For analytics itself, Amazon Web Services (AWS) became an important partner for Mercedes in 2018, employing machine learning to help tune systems in line with evolving rules and constraints over engine design. Such tools help comply with impending rule changes for the forthcoming 2022 season, according to Mercedes.
Meanwhile, Mercedes’ arch rival Red Bull Racing, four-time winner of the Formula 1 constructors’ championship, in March 2021 selected Oracle as its cloud infrastructure partner and provider of analytics services. Red Bull too is exploiting machine learning and data analytics capabilities, in this case through the Oracle Cloud Infrastructure (OCI) to optimize the way data is used in various areas, including on-track and customer facing activities.
Red Bull Racing, four times winner of the Formula 1 World constructors’ championship, picked Oracle as its cloud infrastructure partner in March 2021.
Most recently, as the 2021 season approached its climax, there has been increased discussion about applying data and wireless communications to enhance the viewing experience. Various developments have already occurred, such as cockpit viewing cameras that bring home to TV audiences just how fast the drivers are going and the great variation in speed between straights and corners, while also bringing in statistics about drivers, events and cars.
But natural desire not to give valuable information away to rival constructors has inhibited liberation of a lot of data that could be of great interest to viewers. Some in the field, such as Mercedes’ race support team leader and test engineer Dom Riefstahl, have recently argued it is time for constructors to distinguish more clearly between data on say car modelling that is commercially confidential from a lot of other information, pertaining for example to unfolding outcomes during races, that could safely be made available and add value for viewers.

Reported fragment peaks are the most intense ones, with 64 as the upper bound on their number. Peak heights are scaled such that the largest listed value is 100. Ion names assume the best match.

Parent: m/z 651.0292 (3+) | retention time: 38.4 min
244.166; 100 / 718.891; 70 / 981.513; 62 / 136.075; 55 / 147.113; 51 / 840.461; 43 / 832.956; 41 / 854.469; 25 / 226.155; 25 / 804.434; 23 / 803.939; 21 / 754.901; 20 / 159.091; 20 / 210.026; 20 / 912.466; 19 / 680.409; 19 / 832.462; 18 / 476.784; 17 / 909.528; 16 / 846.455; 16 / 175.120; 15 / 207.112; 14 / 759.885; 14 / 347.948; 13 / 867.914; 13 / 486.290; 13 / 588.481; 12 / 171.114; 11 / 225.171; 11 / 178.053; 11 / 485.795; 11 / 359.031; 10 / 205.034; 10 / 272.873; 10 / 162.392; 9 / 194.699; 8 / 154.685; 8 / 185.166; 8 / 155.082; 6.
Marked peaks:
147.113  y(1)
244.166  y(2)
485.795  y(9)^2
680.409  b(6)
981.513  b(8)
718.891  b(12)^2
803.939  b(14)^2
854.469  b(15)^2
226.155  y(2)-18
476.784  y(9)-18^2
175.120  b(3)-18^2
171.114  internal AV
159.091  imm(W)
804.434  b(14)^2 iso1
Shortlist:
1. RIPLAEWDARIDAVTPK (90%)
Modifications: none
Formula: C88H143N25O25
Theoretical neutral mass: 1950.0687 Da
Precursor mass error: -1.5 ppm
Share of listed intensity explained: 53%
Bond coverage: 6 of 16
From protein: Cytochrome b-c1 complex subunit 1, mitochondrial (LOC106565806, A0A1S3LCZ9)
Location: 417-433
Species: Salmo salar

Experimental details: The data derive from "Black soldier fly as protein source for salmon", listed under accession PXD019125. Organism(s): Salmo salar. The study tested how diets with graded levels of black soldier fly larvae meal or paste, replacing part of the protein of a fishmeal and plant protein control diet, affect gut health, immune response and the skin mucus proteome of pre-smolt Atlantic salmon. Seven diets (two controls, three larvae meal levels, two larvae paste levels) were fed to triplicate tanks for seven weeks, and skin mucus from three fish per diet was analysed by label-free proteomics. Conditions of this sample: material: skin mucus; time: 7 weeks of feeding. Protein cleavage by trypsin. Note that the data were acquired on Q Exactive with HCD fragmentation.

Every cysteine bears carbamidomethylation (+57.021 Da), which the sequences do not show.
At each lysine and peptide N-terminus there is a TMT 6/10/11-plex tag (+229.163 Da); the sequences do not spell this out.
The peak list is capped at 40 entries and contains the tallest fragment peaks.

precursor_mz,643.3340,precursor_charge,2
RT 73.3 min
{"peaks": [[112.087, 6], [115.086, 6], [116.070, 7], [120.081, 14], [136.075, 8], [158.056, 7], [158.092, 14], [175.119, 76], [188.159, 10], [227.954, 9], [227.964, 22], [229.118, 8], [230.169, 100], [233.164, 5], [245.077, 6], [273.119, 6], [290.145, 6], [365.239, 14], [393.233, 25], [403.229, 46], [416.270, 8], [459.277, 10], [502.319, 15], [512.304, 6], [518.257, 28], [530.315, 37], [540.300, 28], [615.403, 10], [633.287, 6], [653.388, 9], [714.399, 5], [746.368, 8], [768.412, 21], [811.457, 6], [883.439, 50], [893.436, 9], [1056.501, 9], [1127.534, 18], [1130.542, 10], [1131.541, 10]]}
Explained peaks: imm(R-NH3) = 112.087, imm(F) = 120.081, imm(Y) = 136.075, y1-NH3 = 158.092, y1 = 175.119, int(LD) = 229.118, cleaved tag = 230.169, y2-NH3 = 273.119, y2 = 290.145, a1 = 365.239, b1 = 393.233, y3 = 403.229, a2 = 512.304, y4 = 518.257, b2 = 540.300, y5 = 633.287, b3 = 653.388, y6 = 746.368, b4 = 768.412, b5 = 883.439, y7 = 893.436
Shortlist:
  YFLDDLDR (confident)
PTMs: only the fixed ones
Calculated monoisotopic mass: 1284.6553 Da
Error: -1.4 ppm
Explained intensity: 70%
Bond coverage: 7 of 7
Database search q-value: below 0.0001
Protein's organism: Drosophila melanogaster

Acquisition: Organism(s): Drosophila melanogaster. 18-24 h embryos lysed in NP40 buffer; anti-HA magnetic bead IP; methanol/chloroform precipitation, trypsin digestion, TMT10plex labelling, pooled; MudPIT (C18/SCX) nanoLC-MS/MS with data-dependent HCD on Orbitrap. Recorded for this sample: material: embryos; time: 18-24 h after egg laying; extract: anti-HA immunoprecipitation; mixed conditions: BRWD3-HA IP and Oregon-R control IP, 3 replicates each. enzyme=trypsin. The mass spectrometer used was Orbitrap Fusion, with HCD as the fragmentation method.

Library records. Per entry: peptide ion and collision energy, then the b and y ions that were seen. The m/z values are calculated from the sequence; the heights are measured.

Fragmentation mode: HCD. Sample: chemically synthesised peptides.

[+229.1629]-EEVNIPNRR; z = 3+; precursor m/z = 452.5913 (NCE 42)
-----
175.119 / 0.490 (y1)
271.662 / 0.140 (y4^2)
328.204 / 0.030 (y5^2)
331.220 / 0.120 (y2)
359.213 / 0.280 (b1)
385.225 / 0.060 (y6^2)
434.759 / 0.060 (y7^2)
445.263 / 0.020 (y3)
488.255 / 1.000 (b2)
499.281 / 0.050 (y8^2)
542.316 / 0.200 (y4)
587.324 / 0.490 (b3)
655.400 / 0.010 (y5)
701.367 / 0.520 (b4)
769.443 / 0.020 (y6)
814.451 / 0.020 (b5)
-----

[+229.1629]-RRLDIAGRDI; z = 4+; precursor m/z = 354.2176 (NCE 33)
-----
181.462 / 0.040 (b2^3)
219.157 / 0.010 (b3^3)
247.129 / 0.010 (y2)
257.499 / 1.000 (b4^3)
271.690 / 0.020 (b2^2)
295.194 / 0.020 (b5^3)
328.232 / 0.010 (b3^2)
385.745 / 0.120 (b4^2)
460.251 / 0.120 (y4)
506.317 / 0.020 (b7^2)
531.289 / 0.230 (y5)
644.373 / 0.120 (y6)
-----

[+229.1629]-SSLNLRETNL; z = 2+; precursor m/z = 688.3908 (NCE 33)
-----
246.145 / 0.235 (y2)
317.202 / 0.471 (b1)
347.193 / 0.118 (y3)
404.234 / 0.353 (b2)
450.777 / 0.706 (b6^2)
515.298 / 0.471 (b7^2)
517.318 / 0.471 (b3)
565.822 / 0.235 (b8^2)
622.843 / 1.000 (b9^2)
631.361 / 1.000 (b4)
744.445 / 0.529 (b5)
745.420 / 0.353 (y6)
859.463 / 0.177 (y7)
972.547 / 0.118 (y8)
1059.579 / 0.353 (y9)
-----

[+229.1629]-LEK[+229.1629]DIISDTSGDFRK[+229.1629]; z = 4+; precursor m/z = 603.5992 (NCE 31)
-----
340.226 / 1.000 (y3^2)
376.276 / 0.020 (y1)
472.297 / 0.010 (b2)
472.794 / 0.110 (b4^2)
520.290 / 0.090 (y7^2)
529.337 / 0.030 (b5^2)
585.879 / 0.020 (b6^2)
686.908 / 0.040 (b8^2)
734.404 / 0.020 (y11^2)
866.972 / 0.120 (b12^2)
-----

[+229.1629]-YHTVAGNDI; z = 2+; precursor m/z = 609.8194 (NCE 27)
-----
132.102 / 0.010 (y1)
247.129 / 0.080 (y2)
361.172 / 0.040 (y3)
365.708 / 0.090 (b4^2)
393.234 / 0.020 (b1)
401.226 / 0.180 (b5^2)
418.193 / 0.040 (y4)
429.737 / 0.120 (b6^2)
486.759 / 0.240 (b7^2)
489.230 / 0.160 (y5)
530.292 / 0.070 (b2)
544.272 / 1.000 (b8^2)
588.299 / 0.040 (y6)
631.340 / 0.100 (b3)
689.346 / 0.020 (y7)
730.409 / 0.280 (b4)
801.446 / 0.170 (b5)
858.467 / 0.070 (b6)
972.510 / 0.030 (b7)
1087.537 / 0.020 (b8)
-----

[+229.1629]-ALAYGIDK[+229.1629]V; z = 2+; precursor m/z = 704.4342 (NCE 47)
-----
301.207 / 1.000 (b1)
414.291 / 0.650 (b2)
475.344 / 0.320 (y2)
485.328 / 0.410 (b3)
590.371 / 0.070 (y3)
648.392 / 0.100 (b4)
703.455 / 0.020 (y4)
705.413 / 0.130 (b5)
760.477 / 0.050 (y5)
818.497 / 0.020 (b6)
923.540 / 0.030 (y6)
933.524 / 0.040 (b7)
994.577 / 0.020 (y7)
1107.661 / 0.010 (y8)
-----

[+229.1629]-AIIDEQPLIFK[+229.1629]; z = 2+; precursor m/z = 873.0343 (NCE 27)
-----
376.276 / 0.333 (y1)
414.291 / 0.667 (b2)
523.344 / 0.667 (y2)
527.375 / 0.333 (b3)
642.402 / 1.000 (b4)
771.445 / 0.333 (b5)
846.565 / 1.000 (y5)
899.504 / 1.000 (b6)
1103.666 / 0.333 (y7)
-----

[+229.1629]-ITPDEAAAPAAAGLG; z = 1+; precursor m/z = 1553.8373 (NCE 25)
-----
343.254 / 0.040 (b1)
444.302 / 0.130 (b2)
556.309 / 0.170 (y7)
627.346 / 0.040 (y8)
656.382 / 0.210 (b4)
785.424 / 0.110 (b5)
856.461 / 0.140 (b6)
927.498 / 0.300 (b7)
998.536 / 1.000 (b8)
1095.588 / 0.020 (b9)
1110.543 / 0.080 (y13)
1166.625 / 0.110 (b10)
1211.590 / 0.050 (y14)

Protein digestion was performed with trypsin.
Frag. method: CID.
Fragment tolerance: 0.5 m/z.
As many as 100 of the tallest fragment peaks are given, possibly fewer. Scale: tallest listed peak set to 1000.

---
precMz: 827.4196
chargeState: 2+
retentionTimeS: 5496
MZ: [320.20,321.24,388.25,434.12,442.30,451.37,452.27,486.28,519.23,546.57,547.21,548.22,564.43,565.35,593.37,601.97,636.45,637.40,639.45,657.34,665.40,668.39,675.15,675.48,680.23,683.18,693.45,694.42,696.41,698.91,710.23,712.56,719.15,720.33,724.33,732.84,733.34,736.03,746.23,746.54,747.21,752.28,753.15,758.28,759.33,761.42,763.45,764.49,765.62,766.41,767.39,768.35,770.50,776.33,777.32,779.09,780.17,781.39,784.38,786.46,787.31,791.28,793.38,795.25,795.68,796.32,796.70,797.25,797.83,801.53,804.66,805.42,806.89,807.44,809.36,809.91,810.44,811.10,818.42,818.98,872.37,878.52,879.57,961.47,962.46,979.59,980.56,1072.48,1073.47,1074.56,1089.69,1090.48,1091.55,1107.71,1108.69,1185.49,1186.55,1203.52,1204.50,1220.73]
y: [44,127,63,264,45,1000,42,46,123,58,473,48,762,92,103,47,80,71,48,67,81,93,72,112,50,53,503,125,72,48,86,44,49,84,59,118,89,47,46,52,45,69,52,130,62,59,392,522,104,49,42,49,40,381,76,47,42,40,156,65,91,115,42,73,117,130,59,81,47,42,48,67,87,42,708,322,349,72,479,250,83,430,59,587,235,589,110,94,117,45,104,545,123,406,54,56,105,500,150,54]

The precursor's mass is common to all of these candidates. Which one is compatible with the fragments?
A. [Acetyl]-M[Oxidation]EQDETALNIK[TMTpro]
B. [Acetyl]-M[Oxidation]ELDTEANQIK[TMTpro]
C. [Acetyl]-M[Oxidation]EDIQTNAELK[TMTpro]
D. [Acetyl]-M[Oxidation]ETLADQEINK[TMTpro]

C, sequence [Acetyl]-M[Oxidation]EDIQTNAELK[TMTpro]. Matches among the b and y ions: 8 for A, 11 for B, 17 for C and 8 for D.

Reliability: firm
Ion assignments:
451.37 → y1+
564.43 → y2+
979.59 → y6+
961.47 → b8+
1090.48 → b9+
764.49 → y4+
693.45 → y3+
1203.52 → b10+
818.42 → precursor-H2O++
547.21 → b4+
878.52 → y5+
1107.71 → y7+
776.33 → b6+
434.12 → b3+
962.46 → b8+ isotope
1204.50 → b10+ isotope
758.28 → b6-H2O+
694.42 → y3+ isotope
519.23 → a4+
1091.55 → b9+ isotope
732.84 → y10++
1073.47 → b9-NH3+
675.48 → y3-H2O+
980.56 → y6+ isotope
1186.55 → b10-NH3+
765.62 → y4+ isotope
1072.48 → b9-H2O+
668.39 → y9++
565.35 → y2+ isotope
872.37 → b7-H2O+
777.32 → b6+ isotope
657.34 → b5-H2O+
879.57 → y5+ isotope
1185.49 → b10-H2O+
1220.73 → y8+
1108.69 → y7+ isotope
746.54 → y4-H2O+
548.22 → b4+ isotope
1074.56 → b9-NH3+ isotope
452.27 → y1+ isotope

Riefstahl was quoted recently in Motorsport.com suggesting that “there’s still a lot of data that we can provide to the fans and provide to the public, or to the people just doing the commentary and talking about the race, in terms of helping them make more out of the story and understand some of the background stuff that’s going on. If you have more of that data available, and you had somebody who understands how to read the data and explain it, you can just show so much better what is actually going on.”
Mercedes has been moving in that direction with AWS. As well as applying machine learning to computational fluid dynamics (CFD) in engine optimization, AWS has been providing pronouncements or predictions such as probability of a car overtaking its competitor, or the advantage one vehicle would gain over another as a result of a pit stop at a given time, or change of tyre. This could be extended through Augmented Reality (AR) by overlaying laps of leading drivers during the pre-race period that determines starting positions on the grid. That would allow viewers to see at which points one driver was gaining ground on another during this individual pre-race phase of the event.
With Red Bull, Oracle is similarly working on customer facing extensions, after initially focusing more on car technology. The primary focus was on ending seven years of domination by Mercedes, having last won the title in 2013. That target was narrowly missed as Mercedes clung on for the constructor’s title even though its lead driver Hamilton just failed to win the driver’s championship. Yet it will have been satisfied to narrow the gap so considerably.